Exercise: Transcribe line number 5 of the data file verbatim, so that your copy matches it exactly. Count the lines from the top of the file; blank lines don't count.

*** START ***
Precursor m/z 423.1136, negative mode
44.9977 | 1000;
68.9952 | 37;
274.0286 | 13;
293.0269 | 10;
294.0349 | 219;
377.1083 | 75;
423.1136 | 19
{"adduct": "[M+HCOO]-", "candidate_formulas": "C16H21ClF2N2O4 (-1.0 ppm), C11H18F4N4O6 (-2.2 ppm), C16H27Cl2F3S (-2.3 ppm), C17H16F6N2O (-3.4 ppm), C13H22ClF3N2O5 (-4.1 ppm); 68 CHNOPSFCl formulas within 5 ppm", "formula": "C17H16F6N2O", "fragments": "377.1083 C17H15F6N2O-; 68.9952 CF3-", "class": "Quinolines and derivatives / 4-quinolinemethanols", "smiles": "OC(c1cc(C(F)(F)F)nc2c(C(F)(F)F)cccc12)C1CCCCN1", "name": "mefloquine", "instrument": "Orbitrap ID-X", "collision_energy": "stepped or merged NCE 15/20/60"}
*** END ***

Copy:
293.0269 | 10;